Review: Maestripieri, Macachiavellian Intelligence
The Times Higher Education Supplement recently ran a positive review of Dario Maestripieri’s new book, Macachiavellian Intelligence: How Rhesus Macaques and Humans Have Conquered the World. A detailed examination of how rhesus macaques have come to claim the title of the world’s most prolific primates (after homo-sapiens, of course) Macachiavellian Intelligence delivers an insightful exploration of macaque social organization—revealing relationships perpetually subject to the cruel laws of the markets and power struggles that would impress Machiavelli himself.
Alison Jolly’s review for the THES begins:
If this review were written by a rhesus monkey, the author would get an O mouth threat and a clear chance of being bitten. Unless, of course, the author were dominant to the reviewer, in which case it would be a sycophantic fear grin in hopes of payoff—either promotion or sex. The only actual altruists in rhesus society are mothers, but The Times Higher doesn’t ask authors’ mothers to review books.…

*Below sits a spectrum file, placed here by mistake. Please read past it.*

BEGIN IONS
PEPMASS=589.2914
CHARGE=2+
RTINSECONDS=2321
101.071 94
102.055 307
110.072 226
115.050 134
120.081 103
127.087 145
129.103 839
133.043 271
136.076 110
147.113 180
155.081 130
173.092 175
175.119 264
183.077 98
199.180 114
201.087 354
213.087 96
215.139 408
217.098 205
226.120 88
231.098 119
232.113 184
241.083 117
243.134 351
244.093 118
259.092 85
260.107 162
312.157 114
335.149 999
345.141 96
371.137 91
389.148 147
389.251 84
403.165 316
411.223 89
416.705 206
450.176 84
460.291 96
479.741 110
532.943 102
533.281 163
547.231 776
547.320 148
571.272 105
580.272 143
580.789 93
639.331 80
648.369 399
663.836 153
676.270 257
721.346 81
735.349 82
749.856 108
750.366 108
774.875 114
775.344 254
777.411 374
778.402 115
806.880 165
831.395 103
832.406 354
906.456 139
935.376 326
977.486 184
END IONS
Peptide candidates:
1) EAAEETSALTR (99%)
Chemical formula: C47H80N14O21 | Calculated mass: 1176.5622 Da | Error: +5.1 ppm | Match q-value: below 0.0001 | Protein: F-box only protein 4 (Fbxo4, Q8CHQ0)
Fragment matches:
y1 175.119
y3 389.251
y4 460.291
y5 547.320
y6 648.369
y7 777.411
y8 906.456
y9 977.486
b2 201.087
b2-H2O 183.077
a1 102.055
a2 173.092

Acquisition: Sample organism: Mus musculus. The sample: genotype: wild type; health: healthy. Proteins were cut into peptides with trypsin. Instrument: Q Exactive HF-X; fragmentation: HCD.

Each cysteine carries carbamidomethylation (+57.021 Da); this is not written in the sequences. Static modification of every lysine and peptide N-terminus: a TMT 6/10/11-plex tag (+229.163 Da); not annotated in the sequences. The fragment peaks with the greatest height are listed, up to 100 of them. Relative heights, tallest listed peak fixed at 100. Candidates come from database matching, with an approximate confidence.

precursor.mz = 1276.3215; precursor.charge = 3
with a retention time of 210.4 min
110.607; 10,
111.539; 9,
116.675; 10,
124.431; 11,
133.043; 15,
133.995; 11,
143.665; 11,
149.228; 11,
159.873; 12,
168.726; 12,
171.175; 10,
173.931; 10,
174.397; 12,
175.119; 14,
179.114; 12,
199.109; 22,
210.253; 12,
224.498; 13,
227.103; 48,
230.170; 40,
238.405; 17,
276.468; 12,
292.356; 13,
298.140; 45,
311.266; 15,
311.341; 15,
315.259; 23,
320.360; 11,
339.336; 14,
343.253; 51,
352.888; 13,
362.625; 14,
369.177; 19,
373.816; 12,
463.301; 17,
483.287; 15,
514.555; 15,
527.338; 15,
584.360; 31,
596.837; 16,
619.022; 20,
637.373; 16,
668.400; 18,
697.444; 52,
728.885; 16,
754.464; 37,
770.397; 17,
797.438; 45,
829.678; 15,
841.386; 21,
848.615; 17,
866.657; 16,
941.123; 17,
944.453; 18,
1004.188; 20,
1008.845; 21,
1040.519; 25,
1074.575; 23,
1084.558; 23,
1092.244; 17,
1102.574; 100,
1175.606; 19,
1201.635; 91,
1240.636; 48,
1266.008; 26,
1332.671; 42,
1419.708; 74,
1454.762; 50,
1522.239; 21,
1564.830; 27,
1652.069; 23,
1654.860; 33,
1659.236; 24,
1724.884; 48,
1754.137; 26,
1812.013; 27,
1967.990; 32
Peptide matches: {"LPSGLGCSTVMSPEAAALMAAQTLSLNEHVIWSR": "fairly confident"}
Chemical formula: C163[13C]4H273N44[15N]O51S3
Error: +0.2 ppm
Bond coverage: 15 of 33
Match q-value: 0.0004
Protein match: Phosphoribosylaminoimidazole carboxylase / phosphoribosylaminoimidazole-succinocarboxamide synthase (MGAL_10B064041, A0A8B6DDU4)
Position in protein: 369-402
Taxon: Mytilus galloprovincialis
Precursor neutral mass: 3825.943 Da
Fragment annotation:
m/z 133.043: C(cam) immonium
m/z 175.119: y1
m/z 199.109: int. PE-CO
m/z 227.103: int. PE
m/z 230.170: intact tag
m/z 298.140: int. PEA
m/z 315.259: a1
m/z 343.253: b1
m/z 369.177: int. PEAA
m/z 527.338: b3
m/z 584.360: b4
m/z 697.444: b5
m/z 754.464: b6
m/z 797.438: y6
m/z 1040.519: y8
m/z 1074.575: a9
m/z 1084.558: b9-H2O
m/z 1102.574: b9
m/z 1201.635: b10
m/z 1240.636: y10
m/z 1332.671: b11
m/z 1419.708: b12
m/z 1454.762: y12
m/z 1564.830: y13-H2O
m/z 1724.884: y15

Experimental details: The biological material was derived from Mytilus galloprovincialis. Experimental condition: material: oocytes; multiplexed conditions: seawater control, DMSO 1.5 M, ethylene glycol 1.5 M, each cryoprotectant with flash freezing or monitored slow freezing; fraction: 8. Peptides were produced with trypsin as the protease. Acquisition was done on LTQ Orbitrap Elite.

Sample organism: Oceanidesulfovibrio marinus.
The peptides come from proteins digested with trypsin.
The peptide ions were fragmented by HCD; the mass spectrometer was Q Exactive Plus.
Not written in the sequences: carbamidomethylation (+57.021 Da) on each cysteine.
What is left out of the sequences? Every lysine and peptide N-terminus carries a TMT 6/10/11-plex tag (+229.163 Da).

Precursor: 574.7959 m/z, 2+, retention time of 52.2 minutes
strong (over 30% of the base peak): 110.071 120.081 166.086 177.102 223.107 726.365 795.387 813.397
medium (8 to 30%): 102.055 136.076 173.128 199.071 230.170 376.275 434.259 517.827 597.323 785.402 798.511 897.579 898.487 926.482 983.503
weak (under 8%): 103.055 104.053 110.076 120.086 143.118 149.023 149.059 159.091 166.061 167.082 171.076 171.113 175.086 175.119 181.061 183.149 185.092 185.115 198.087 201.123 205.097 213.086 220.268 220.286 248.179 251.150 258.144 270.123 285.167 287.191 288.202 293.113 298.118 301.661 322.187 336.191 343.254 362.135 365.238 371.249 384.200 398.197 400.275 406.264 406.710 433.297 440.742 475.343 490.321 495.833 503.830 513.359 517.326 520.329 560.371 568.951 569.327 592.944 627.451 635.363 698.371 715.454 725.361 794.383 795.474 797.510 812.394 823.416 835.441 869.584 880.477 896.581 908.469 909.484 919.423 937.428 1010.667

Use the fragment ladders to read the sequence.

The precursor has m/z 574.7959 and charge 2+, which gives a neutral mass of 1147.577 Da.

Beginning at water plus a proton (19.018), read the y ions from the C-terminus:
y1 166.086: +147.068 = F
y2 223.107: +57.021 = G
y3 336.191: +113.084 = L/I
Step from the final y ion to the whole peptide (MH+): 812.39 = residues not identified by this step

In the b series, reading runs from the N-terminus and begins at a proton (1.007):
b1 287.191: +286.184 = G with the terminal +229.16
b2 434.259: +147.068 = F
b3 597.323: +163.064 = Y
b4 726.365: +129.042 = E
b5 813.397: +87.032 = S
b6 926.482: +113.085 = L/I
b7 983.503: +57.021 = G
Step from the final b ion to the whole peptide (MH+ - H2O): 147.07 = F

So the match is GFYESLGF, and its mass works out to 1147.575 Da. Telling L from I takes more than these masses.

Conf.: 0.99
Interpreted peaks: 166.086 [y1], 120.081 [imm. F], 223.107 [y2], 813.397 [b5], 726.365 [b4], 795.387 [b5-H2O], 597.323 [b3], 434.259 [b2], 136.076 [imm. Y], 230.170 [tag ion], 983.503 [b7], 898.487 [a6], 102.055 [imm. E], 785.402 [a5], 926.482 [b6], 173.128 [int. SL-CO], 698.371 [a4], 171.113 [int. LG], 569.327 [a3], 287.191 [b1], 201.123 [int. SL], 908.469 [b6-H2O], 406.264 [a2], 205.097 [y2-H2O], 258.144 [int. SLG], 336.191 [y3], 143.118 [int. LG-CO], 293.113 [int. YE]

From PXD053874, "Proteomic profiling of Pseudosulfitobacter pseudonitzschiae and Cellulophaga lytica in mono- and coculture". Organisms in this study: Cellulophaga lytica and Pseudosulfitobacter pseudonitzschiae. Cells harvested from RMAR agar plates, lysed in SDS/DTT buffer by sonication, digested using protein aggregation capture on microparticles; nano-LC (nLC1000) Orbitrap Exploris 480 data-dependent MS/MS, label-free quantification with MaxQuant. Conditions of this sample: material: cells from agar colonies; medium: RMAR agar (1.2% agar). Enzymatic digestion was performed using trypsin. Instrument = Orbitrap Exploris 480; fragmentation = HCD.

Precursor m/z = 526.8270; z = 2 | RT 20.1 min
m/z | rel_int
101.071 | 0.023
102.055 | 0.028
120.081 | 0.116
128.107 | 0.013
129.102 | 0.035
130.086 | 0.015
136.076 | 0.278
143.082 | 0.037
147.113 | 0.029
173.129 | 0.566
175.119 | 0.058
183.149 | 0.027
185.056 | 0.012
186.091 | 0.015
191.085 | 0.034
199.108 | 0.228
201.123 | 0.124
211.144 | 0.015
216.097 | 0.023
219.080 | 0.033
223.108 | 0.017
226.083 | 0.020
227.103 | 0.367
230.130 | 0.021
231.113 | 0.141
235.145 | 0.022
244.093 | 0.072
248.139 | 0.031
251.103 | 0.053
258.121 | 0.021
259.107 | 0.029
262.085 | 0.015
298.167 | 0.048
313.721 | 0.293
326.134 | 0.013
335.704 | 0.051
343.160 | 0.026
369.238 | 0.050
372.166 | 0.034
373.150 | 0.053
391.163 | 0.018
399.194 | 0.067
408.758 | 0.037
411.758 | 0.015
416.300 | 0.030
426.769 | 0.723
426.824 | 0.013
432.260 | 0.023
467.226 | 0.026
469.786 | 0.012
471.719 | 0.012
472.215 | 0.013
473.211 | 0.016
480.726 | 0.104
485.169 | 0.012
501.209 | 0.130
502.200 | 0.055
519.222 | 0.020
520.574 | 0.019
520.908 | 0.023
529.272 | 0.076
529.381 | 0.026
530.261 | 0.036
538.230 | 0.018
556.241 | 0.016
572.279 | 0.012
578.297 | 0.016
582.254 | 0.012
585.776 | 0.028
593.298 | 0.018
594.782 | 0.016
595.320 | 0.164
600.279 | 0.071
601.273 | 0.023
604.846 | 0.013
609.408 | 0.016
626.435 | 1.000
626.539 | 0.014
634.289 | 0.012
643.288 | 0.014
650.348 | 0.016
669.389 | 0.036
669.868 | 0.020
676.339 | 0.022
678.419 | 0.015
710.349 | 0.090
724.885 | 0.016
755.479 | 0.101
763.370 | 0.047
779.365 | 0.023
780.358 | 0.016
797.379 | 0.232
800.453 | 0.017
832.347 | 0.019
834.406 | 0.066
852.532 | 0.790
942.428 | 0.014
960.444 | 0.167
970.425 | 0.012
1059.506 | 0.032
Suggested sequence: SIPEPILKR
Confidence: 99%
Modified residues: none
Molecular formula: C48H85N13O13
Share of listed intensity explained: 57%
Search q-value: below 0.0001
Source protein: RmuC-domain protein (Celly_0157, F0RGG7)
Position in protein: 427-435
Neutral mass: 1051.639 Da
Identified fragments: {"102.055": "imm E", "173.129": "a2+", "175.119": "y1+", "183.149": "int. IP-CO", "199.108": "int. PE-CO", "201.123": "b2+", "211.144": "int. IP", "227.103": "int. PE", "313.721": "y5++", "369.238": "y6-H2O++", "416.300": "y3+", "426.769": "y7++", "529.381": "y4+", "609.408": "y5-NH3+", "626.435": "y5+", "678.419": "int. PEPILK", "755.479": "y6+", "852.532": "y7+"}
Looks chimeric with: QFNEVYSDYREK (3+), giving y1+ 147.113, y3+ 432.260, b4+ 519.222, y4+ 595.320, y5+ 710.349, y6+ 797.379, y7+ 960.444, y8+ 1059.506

The review continues:
Maestripieri tells [his] story with incisive prose, sharp wit and admirable brevity, and the book should appeal to a wide audience from cynical teenagers to economists who believe that the “invisible hand” of competition underlies all human society. He also has perfect timing. The idea that our human brains evolved largely to deal with the demands of society is very much in fashion.…
Rhesus range from India to China, through Himalayan snows, tropical swamps, temples, bazaars and railway stations. Humans, of course, range everywhere. The sweeter-natured primates… have more restricted ranges than nastier ones. Does this mean that there is a correlation between aggression and success in the world? Maestripieri thinks so. He compares rhesus society to the army—organized to conquer people and occupy lands.